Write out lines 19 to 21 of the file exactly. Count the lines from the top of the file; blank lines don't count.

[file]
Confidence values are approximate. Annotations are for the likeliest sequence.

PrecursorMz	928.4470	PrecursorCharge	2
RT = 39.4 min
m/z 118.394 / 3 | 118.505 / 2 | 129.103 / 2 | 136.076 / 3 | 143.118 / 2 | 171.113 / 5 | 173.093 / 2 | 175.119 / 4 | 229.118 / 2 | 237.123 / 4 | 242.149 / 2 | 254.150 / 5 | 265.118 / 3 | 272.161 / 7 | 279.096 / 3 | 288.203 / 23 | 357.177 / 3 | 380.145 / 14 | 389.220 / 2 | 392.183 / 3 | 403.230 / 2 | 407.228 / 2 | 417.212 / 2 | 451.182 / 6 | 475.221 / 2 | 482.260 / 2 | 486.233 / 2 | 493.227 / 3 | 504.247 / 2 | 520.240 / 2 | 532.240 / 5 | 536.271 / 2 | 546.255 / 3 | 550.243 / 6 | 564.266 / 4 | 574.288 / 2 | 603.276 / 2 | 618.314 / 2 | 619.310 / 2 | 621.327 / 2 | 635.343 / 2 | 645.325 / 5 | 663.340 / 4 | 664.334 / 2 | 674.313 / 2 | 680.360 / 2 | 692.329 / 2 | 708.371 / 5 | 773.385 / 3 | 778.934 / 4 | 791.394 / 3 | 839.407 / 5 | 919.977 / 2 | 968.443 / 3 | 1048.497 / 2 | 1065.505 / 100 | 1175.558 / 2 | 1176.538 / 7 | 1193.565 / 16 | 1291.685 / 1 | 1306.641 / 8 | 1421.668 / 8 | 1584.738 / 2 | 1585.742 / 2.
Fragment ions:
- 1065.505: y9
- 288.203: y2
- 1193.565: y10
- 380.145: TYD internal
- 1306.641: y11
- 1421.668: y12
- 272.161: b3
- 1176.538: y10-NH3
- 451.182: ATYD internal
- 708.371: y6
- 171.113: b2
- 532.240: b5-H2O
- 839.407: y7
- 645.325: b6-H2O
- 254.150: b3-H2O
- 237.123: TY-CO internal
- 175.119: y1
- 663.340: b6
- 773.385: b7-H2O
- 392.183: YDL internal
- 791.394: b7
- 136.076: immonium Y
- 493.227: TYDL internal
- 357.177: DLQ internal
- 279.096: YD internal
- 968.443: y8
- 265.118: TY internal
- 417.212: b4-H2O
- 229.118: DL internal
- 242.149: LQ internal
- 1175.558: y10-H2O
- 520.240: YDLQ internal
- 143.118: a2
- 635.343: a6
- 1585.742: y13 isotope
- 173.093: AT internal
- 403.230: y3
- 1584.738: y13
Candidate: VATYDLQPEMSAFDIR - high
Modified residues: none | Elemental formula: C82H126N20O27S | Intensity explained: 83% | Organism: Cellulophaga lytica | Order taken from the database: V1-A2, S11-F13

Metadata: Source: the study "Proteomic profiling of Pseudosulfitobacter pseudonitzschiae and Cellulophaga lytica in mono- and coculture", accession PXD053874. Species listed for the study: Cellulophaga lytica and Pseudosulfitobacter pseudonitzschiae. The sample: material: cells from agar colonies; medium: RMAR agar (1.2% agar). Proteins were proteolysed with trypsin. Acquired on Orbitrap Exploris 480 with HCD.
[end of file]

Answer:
- 645.325: b6-H2O
- 254.150: b3-H2O
- 237.123: TY-CO internal